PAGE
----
This will give you a better insight into how much extra money you can expect each month or year from these services.


Average Revenue Per User (ARPU)


Your Average Revenue per User (ARPU) is how much a single customer pays for your SaaS product over a month or a year.

This metric can be calculated by taking the total amount of revenue you make in a month and dividing it by the total number of customers you have.


Average revenue per user formula


For example, if your total revenue in a given year was $1 million and you had 1,000 customers, then your ARPU would be:

$1 million / 1,000 customers = $1,000 per customer

You may also track your ARPU for each customer segment you have.

It’s important to track this metric as it gives you an insight into how much money each customer is bringing in on average. It also helps you identify how well your pricing model is performing and if there are any opportunities to increase your ARPU through new features or upselling.

What’s more, ARPU is crucial to calculating another metric you need in SaaS sales forecasting.

That brings us to our next SaaS metric…


Customer Lifetime Value (CLV)


Your Customer Lifetime Value (CLV) is how much money you can expect to make from each customer throughout the entire duration of their subscription.

To calculate this, you need to take into account how long customers tend to stick around with your SaaS product. You can do this by finding your average customer lifespan.

As its name suggests, the average customer lifespan is the average length of time a customer stays with your SaaS product.

For a very simple example, let’s say you have three customers who have been with your SaaS product for 3 years, 5 years, and 7 years, respectively. That means that the average customer lifespan is 5 years (3 + 5 + 7 = 15 / 3 = 5).

But of course, in the real world, you will have so many more customers (hopefully). So if you want to track your average customer lifespan, you will need at least a spreadsheet to help you crunch those numbers.

Now, to calculate your CLV, multiply your average customer lifespan by your ARPU.


Customer lifetime value formula


For example, if your ARPU is $1,000 and your average customer lifespan is 5 years, then your CLV would be as follows:

$1,000 per year x 5 years = $5,000


Average Sales Cycle Length


As you may guess, your average sales cycle length is the average time it takes for you to convert a lead into a paying customer. This will vary from one SaaS business to another, depending on your target audience and how complex your sales process is.

For example, if you’re mainly targeting large enterprises, then your sales cycle will likely be much longer than for a SaaS company that caters to small businesses.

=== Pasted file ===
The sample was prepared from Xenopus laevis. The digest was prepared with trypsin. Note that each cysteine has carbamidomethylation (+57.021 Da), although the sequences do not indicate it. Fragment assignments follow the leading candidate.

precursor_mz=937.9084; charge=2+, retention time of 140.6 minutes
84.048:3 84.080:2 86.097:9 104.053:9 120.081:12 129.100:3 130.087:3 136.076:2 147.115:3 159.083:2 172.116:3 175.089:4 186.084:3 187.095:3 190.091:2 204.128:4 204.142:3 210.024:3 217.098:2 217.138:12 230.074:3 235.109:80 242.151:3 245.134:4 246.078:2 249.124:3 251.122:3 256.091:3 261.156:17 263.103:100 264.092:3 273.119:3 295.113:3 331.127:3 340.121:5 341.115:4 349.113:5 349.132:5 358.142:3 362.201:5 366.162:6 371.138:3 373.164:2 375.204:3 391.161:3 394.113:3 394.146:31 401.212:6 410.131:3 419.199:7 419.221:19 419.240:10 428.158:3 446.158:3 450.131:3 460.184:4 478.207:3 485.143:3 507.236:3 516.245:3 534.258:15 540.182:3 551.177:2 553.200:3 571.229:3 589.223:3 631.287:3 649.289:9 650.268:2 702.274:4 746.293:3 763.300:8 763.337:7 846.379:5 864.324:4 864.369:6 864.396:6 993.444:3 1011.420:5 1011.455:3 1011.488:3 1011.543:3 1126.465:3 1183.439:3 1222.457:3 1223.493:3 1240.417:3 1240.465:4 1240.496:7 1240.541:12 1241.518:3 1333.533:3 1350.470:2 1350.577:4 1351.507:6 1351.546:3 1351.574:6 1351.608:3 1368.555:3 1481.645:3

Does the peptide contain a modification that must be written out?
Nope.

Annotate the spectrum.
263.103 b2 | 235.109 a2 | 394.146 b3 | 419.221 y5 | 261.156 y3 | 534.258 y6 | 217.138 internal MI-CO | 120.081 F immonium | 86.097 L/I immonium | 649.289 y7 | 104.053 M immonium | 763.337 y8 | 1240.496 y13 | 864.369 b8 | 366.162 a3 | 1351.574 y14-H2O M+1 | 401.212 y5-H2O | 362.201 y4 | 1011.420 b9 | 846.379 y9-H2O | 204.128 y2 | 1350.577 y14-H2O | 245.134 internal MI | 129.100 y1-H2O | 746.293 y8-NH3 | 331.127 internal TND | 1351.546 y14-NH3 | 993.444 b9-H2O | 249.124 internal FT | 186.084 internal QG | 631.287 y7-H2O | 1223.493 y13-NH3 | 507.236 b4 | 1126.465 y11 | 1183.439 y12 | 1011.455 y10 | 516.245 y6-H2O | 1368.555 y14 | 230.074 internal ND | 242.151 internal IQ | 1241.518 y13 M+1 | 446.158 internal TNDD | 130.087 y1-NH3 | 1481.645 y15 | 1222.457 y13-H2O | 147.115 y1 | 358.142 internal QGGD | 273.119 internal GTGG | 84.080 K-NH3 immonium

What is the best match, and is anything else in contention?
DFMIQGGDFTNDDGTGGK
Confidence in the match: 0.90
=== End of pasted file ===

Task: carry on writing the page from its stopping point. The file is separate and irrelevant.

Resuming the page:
This metric is important in SaaS revenue forecasting as it helps you predict how many new customers you can expect to gain during a certain time period.

By taking into account how many leads you are getting each month, how many of them will become customers, and how long it takes for them to make the purchase decision, you can more accurately forecast how much revenue your SaaS business will generate in the future.


Conversion Rate


Your conversion rate is how many leads you manage to convert into paying customers.

This will depend on how good your sales process is and how well you are targeting the right people with the right message.

You can calculate your conversion rate by taking the total number of leads that have bought your SaaS product in a certain period of time and dividing it by the total number of leads you’ve generated in that same period.


Conversion rate formula


For example, if you had 100 leads in a month and 20 of them became paying customers, your conversion rate would be:

20 / 100 = 0.2 or 20%.

It is also useful to segment your conversion rate based on how far along the sales process each lead is. This will give you an idea of how effective your sales process is from start to finish.

For example, you can track various conversion rates, such as:

  • Visitor-to-lead conversion rate
  • Lead-to-opportunity conversion rate
  • Opportunity-to-close conversion rate
  • Free trial conversion rate


Common SaaS Revenue Forecasting Models


Now that you’re familiar with the main SaaS metrics you need for revenue forecasting, it’s time to actually start predicting your future income.

There are a few different models available to help you forecast how much revenue you can expect in the upcoming months and years:


The Straight-Line Method


The most commonly used model is the straight-line method. This is because it’s fairly simple and straightforward compared to other methods. It uses historical data to predict how much money you will make in the future.

To do this, simply plot your previous MRR values on a graph and draw a straight line through these points that extend to future values. This will give you an idea of how much money you can expect to make in the future as long as nothing drastically changes with your product or customer base.